Once upon a time, duplicators (aka mimeographs) were a standard piece of office equipment. They came with instruction manuals such as those from my collection below that instructed you in their operation and explained the purpose of every knob and lever, as you would expect.

What they didn't instruct you in was how to use a typewriter to cut a stencil because this was something everyone knew, or at least older hands in your office did and they could show you how. However, time marches on, both typewriters and duplicators are now obsolete technology, and what was once common knowledge is now distinctly uncommon. In recent years, three decades after this technology was consigned to the scrap heap, younger people have started taking an interest in it. It's not too hard to find old duplicators on eBay and the like, but locating supplies of their 'consumables' - ink, paper, stencils - is only going to get more difficult. You can find substitutes for the ink and paper that, while not perfect, are acceptable but there's no substitute for 'wax' stencils (so called to differentiate them from the 'carbon' stencils used by electrostencil machines - and good luck finding any of them!).

Assuming you're able to source a supply of wax stencils and a typewriter, cutting them is pretty straightforward, right? To me, yes, but I'm old.

To those who haven't seen them before, typewriters too have knobs and levers whose function may not be immediately apparent to those not familiar with them. Below is a photo of the portable typewriter I bought new in 1974 for £26, which might not sound a lot until I explain that at the time I was earning £18 a week, before tax.

One of the aforementioned levers whose function might initially appear puzzling is the ribbon selector lever on the right, with its red, white, and black squares, which controls the use of the typewriter ink ribbon.

Back in the day you could find typewriter ribbons that contained parallel bands of red ink and black ink, and the selector lever enabled you to switch between them by raising or lowering the ribbon spools to determine which ink band the typewriter letters engaged with. The white square was the 'neutral' setting, the one in which the ribbon didn't engage at all. This was the setting you used for cutting stencils. Without it you would have to have removed the ribbon every time you wanted to cut a stencil, replacing it afterwards for normal use, an irritating task that would inevitably leave you with inky fingers.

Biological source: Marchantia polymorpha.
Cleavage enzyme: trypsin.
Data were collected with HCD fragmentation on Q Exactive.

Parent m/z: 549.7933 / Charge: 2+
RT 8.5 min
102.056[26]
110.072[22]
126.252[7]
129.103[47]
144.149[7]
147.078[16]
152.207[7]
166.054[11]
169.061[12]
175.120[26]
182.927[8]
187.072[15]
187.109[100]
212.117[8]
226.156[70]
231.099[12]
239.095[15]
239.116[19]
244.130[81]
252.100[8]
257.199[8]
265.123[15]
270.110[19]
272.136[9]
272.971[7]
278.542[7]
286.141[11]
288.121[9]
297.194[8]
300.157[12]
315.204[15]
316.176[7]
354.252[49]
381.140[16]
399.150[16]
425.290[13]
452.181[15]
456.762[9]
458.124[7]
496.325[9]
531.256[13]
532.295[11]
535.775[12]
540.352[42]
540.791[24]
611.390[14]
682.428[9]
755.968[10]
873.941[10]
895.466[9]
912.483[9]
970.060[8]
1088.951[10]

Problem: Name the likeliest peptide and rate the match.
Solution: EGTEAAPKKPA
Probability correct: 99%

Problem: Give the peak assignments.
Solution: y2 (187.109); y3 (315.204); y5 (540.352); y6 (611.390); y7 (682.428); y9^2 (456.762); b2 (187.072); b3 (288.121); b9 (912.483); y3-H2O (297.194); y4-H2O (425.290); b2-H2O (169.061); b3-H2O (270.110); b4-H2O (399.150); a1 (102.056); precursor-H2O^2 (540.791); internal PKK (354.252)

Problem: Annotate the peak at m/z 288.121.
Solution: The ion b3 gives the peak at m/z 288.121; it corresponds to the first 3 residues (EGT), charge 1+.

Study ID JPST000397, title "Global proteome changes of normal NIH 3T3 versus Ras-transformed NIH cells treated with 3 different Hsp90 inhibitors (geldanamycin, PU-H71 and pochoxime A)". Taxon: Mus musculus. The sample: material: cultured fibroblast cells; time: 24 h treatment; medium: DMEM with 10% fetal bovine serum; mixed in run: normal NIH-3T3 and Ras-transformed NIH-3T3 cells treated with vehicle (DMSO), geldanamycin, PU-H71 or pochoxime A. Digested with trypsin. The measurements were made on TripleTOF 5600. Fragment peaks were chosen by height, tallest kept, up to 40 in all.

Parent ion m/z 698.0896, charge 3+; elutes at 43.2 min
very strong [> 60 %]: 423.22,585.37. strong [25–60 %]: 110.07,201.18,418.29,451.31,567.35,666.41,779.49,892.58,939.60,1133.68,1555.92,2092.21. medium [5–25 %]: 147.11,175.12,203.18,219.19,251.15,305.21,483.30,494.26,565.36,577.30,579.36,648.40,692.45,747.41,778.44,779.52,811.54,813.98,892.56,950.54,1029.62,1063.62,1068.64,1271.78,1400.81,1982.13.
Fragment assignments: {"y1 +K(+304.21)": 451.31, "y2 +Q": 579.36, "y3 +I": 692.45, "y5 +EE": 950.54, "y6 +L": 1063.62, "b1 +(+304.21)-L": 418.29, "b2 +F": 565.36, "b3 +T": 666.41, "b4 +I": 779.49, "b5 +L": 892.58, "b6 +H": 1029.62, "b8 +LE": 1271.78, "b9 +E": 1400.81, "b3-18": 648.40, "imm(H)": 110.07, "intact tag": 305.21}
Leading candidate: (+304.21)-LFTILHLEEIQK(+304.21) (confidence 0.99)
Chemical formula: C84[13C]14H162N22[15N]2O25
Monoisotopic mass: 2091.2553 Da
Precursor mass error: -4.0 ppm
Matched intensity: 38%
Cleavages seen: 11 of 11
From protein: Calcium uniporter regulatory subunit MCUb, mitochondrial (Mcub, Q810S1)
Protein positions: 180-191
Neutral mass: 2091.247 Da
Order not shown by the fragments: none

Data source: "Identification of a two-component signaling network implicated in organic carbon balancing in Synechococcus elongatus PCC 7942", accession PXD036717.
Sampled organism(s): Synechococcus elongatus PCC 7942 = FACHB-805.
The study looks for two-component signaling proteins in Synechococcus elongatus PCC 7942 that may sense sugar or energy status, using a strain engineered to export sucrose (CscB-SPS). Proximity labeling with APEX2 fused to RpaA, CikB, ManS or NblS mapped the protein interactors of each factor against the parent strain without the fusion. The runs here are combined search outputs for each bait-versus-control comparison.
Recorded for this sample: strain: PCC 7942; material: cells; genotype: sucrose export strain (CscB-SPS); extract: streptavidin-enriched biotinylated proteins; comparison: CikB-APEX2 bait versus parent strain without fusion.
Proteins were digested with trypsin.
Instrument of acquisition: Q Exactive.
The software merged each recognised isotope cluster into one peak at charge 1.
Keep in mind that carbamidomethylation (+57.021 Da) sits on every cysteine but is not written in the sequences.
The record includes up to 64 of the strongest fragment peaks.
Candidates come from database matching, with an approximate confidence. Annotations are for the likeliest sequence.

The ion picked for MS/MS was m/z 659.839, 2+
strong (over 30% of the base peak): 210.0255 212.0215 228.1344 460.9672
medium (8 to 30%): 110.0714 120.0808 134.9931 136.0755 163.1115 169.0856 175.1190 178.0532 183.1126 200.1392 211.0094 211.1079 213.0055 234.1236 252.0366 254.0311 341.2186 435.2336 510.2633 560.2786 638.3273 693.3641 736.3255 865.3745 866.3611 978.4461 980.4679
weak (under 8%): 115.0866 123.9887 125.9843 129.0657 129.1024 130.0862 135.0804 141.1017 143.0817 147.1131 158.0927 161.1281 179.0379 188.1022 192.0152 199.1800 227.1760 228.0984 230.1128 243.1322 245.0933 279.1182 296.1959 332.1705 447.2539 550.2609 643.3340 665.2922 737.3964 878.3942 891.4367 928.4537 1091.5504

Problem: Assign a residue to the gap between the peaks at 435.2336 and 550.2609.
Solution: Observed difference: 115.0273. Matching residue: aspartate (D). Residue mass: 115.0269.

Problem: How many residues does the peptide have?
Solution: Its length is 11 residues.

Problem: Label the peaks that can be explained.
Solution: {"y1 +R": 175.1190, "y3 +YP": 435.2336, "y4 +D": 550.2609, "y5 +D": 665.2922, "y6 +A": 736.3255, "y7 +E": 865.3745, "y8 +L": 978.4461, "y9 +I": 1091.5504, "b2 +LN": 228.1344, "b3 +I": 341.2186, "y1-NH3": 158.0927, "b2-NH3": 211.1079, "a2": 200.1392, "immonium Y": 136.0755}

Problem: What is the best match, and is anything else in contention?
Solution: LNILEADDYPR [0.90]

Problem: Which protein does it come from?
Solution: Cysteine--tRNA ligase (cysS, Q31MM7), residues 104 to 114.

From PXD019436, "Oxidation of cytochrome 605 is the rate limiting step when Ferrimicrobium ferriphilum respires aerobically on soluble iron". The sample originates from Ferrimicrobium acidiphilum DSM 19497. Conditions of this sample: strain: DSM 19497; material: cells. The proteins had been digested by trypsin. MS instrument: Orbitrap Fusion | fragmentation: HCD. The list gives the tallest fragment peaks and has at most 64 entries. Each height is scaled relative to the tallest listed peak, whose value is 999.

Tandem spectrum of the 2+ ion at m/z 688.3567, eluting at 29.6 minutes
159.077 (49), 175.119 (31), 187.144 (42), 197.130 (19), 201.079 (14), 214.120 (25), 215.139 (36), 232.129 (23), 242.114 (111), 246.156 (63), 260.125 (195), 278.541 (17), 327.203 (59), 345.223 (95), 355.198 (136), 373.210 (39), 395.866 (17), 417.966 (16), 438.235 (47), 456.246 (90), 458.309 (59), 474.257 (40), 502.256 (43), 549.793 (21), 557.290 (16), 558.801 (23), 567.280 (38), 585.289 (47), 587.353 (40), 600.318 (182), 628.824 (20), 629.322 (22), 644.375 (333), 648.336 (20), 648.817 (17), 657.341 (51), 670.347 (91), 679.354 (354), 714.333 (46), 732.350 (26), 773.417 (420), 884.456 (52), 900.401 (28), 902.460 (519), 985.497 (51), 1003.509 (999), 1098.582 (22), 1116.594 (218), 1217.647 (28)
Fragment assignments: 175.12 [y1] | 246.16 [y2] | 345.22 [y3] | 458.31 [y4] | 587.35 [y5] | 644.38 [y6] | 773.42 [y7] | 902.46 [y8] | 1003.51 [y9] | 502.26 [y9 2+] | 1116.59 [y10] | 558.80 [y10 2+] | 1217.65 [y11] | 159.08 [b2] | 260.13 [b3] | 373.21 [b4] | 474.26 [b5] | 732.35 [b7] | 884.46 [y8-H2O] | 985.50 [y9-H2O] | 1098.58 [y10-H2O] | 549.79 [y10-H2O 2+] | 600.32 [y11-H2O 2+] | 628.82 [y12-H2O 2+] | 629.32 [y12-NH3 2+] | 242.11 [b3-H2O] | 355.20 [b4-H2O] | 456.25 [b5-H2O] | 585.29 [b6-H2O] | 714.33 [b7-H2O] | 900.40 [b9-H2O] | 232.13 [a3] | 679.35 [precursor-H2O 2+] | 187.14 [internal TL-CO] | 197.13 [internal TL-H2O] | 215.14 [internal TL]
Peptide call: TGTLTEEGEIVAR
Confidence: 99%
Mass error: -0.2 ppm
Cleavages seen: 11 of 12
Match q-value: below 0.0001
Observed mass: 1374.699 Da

A while back I engaged with young duplicator enthusiasts new to all this who were having great difficulty with their stencils. It turned out they were trying to cut them with the ink ribbon engaged! Not something anyone of my generation would have done, but then something not immediately obvious to those not familiar with the technology. When you made a mistake on a stencil you would paint over this with correcting fluid - known in fannish circles as 'corflu' - and retype when this had dried. Needless to say, proper stencil correcting fluid is no longer available, but a cheap, not too thick nail varnish from a poundstore will usually do the trick.

After every couple of stencils or so it will be necessary to clean off the gunk that will have accumulated on the typewriter letters. I used to use an old toothbrush for this task, and an unbent paperclip to clean out the gunk that had inevitably been filling up the "O".

Anyone who used dupers a lot developed numerous useful workarounds and 'hacks'. Back in 1956, in order to aid in people not having to continuously re-invent the wheel, Vince Clarke gathered together a number of these in a special publication, link below. If you're intending to explore the use of duplicator technology there's much useful wisdom to be found in its pages:

A.B. Dick's Edison Mimeograph No. 3: